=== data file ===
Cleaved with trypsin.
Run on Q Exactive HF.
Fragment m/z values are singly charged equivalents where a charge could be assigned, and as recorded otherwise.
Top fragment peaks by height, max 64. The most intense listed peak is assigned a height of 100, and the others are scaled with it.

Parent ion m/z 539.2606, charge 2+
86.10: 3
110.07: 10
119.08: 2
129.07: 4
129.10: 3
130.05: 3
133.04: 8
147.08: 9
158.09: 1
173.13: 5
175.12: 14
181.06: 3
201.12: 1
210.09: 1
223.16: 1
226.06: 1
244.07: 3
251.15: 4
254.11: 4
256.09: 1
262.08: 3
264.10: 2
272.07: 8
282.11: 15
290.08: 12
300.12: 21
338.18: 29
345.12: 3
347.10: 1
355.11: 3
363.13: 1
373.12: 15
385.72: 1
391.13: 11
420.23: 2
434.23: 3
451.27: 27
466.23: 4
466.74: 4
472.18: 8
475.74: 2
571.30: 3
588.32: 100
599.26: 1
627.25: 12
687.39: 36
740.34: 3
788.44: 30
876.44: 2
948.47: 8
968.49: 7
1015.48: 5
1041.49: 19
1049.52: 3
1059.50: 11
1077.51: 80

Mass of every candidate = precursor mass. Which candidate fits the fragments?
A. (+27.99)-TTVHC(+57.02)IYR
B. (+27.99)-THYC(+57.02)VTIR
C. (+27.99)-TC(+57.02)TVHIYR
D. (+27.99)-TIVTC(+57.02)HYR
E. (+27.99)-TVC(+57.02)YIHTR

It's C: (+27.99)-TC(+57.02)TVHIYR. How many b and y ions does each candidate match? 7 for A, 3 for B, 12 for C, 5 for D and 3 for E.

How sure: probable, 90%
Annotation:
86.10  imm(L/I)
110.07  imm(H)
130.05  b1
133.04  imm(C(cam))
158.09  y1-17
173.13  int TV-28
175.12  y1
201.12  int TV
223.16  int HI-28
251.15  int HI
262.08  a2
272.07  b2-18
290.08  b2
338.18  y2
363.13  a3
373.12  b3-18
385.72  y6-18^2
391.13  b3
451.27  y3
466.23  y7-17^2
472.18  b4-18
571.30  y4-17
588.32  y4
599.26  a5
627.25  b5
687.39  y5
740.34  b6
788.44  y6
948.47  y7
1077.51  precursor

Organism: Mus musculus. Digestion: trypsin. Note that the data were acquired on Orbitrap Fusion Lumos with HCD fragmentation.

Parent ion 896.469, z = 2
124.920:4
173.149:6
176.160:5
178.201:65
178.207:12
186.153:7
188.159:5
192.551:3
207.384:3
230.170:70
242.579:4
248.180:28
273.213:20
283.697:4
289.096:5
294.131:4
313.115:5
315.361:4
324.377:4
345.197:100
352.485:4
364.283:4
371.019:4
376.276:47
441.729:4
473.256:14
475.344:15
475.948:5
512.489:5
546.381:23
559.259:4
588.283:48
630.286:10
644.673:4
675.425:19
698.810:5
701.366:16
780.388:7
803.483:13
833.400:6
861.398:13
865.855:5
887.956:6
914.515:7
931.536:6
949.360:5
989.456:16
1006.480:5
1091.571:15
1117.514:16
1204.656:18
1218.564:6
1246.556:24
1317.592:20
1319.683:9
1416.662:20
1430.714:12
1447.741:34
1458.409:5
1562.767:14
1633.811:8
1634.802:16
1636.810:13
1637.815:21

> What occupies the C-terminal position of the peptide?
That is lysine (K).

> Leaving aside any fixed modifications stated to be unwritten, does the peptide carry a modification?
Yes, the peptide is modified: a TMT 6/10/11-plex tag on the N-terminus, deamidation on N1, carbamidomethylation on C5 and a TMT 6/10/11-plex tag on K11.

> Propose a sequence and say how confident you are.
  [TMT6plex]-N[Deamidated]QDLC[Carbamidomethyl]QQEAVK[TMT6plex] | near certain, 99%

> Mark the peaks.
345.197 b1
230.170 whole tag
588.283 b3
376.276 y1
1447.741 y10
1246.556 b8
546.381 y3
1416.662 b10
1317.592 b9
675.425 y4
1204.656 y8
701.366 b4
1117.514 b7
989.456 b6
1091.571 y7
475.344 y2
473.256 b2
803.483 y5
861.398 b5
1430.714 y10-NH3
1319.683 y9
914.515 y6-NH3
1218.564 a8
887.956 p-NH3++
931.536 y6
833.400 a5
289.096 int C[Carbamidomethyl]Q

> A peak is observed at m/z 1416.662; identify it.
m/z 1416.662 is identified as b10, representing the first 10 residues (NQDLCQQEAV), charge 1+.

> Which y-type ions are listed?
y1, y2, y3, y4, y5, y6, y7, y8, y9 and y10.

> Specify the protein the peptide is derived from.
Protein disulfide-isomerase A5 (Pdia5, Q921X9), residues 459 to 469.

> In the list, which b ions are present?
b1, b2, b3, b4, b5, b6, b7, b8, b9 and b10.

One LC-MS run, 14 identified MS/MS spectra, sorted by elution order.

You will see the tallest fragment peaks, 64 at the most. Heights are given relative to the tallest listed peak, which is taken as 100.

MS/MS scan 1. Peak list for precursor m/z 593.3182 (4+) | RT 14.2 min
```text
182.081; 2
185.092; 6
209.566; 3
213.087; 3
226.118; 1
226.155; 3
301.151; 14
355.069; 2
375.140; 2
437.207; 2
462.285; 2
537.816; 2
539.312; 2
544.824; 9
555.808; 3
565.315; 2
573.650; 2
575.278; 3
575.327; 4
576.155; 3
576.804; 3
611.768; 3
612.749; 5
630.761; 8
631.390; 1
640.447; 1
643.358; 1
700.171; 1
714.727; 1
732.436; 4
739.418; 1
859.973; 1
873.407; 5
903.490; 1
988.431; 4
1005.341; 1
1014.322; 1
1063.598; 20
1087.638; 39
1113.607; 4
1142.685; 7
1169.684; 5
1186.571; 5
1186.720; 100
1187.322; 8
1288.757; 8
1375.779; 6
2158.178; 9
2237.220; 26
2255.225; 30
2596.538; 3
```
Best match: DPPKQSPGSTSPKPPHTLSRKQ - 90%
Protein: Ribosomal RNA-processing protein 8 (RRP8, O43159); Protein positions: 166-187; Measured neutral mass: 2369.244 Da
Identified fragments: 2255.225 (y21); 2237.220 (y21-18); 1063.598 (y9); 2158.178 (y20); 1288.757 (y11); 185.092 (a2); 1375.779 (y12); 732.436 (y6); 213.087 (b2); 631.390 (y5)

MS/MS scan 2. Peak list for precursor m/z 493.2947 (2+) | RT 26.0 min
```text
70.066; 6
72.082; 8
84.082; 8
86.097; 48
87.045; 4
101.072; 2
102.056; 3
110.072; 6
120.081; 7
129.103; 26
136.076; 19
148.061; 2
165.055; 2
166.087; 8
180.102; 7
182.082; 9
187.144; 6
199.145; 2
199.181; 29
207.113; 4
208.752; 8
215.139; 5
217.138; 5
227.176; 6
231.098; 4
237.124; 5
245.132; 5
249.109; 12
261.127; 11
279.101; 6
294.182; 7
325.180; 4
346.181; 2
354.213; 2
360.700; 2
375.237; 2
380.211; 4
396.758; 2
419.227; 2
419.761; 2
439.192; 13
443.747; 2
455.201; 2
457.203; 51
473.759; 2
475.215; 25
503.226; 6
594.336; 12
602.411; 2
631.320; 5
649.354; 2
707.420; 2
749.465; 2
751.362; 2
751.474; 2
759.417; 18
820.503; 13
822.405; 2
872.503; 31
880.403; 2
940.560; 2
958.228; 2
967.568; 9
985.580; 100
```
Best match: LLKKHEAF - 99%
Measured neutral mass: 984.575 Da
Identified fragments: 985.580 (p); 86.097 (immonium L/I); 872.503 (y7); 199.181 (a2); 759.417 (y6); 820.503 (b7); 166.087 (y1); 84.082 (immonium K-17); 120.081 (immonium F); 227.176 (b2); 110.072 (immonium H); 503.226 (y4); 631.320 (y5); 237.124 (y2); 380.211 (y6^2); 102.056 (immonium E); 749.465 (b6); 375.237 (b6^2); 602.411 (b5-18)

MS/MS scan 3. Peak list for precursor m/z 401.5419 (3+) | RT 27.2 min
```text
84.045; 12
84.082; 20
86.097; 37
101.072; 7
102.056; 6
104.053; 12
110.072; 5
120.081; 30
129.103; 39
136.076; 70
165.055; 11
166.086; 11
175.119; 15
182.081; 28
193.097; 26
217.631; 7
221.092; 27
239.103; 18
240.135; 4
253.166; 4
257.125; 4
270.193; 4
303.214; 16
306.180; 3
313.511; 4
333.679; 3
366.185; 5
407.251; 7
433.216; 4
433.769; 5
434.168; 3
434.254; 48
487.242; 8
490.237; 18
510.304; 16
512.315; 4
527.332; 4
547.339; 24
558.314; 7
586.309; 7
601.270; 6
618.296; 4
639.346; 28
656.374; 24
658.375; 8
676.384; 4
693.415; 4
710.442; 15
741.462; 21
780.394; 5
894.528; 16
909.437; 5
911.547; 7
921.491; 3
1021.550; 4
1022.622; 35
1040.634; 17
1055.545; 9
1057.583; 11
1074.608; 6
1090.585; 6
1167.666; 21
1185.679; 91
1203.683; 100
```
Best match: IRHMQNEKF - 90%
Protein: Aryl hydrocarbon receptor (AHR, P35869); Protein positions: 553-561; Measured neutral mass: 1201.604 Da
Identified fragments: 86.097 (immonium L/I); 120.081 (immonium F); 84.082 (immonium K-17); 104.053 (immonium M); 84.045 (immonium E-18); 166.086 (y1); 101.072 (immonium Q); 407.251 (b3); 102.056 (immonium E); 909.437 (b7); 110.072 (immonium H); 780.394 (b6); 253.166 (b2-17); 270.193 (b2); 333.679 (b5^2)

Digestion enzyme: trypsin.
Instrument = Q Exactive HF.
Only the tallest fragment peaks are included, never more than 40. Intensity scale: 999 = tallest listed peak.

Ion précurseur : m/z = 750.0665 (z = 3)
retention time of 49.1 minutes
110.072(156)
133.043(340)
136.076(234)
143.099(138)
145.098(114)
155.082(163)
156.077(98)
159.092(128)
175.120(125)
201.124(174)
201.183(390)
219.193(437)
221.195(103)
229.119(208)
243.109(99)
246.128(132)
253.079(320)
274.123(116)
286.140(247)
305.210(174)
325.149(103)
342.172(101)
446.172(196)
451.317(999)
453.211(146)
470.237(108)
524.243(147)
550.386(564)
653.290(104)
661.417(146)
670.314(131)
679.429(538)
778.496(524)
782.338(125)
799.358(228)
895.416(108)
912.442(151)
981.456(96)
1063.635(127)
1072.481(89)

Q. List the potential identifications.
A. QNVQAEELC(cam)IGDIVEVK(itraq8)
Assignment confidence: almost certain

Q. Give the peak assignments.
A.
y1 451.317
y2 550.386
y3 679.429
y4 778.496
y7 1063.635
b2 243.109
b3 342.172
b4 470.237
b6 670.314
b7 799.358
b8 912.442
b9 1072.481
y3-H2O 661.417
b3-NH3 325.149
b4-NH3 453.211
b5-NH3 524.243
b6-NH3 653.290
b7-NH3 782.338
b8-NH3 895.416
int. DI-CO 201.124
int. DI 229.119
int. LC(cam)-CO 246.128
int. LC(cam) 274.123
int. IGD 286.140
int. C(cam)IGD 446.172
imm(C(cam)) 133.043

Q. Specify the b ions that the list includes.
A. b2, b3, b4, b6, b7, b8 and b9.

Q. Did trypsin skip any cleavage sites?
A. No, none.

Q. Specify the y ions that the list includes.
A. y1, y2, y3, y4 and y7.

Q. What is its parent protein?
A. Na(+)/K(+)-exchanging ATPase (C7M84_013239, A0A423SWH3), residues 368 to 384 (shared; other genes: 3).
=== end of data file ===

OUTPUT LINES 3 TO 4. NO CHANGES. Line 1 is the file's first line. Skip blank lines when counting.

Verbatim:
Fragment m/z values are singly charged equivalents where a charge could be assigned, and as recorded otherwise.
Top fragment peaks by height, max 64. The most intense listed peak is assigned a height of 100, and the others are scaled with it.